Open access is, as a matter of principle at least, fairly non-controversial in most democracies; the idea that ignorance of the law is no excuse quite naturally gives birth to the idea that the law should be widely known. – Thomas Bruce, Cornell Legal Information Institute
In a victory for the U.S. free law community, the 11th Circuit Court of Appeal handed down a decision late last week ruling that no valid copyright exists for any part of the Official Code of Georgia Annotated (OCGA). The case involved a dispute over the assertion by Georgia State Assembly (the “Assembly”) of copyright of the annotations of the OCGA. The Code Revision Commission of Georgia, on behalf of the Assembly brought suit in federal court to enforce this copyright against Public.Resource.org, an organization dedicated to publishing and sharing public domain materials.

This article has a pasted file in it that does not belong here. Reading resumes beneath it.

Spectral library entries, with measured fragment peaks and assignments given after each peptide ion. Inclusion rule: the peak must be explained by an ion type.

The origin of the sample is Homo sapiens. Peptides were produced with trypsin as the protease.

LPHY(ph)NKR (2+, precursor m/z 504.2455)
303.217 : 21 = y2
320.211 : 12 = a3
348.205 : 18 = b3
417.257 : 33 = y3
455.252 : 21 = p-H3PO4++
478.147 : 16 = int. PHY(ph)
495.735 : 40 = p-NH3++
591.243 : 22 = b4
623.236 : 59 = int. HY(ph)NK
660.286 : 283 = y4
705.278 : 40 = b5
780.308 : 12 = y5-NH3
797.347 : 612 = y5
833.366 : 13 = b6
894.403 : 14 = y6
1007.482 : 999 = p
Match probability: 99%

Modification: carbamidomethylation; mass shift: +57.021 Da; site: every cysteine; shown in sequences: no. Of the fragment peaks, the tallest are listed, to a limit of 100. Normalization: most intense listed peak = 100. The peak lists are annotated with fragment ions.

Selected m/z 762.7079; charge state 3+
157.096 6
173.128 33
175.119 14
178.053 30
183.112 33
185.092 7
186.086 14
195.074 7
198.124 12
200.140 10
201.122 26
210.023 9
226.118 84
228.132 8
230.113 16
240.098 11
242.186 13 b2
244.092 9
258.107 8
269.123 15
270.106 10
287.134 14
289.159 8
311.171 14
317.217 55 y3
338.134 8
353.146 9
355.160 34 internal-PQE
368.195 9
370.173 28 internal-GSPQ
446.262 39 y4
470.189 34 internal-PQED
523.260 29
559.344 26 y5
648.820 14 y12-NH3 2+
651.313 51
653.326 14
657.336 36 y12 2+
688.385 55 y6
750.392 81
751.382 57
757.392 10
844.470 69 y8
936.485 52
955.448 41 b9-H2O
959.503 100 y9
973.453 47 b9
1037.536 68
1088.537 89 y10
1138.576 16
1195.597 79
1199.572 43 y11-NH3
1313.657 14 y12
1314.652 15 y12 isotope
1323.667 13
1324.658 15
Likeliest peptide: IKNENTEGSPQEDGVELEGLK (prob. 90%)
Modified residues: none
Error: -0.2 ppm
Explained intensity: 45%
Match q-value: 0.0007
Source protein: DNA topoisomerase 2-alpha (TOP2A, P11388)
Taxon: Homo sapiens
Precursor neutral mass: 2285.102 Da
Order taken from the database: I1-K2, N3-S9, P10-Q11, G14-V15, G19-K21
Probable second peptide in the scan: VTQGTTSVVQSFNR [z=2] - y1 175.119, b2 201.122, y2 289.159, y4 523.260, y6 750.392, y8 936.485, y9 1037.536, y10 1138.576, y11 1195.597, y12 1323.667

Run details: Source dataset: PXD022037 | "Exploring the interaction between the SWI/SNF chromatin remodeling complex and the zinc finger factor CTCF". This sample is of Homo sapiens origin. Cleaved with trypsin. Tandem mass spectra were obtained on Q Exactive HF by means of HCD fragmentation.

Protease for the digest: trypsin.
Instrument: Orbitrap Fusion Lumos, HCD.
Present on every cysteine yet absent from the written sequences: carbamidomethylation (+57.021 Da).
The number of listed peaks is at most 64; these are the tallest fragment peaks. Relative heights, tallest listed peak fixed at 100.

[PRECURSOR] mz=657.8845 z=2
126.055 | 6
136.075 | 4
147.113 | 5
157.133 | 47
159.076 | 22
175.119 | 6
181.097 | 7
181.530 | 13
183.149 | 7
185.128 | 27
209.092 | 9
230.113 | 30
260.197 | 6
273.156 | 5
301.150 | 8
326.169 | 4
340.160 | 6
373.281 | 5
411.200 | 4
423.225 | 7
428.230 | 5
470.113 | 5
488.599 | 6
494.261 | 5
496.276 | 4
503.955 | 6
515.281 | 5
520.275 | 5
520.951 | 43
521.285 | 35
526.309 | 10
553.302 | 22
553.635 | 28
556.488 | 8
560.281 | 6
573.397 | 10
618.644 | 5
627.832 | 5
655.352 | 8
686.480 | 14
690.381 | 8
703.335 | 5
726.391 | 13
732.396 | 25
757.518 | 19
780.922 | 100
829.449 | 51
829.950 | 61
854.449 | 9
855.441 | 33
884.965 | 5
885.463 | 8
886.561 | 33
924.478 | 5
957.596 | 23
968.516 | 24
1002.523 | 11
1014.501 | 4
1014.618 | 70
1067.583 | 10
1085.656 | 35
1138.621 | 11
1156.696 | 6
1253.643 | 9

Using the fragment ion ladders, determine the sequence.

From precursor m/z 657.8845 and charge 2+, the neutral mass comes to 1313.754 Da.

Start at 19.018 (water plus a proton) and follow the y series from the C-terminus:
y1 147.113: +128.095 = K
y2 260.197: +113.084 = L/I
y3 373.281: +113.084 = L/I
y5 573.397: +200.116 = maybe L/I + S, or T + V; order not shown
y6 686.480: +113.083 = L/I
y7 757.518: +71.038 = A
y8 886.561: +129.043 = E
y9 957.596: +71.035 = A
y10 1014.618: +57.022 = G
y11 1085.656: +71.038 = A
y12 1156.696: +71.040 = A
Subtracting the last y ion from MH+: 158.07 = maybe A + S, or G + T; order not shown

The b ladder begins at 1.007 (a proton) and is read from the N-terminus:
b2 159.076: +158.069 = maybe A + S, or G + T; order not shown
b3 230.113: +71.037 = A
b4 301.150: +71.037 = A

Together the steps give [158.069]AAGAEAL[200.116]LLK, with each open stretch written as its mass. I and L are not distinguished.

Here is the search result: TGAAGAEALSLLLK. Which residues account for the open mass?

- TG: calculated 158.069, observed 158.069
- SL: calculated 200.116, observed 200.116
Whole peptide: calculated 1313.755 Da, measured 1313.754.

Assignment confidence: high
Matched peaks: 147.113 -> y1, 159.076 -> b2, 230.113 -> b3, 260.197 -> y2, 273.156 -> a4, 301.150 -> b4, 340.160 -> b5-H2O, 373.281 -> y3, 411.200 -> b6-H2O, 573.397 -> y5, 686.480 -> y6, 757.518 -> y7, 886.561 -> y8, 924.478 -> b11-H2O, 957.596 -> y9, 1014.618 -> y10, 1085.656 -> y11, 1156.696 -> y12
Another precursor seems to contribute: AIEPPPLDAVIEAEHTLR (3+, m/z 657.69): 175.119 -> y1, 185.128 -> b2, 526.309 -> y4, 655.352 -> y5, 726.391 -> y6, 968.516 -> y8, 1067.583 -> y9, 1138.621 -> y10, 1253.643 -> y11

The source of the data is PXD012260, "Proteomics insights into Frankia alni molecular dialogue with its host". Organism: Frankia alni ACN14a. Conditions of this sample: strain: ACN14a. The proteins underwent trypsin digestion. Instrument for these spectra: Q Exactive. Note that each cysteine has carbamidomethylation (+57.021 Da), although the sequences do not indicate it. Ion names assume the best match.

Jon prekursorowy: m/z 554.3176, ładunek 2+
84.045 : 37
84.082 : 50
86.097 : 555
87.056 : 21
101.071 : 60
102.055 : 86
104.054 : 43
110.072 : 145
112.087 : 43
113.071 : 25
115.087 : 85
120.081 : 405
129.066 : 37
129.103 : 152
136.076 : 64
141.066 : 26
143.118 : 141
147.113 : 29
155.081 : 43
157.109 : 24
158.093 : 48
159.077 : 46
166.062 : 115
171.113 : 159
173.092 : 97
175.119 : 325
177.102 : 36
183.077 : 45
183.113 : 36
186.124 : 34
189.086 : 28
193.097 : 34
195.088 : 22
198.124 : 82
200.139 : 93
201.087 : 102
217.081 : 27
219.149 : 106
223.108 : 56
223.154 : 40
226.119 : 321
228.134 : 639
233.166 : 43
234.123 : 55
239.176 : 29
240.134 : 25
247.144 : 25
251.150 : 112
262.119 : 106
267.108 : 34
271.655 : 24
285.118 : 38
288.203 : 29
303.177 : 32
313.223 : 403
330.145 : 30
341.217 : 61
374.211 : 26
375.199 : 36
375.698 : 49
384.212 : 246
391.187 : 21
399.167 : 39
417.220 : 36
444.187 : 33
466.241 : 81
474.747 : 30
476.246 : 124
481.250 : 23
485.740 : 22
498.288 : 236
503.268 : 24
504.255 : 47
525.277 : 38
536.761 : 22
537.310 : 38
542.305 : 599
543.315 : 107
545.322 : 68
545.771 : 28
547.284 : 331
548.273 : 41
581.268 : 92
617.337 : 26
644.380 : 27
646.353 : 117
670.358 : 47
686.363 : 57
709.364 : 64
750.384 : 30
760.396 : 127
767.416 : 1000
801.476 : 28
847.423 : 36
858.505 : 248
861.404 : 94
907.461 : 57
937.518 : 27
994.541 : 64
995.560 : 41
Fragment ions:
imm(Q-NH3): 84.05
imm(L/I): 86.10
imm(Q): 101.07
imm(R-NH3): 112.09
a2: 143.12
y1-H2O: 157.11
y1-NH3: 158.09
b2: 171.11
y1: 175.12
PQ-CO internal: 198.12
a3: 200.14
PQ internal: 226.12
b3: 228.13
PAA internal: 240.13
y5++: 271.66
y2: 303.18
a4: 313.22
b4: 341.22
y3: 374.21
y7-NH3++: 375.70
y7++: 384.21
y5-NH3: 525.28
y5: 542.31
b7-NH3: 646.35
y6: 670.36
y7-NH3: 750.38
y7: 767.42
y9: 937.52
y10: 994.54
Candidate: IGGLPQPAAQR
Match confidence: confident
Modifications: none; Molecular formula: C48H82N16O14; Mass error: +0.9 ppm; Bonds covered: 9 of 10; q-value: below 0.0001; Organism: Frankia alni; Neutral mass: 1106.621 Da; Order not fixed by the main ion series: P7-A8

Noting that the public must have access to the laws that govern them, the Court concluded that at the end of the day, the annotations in the OCGA were the work of “the People” and thus,
“…the People are the ultimate authors of the annotations. As a work of the People the annotations are inherently public domain material and therefore uncopyrightable.”
The decision is seen as a key victory for the U.S. free law community in their work to make sure the laws of the land are freely available and accessible to all.
Code Revision Commission v. Public.Resource.org, 11th Cir., October 19, 2018.
Appeals Court Tells Georgia: State Code Can’t be Copyrighted, Electronic Frontier Foundation, October 23, 2018.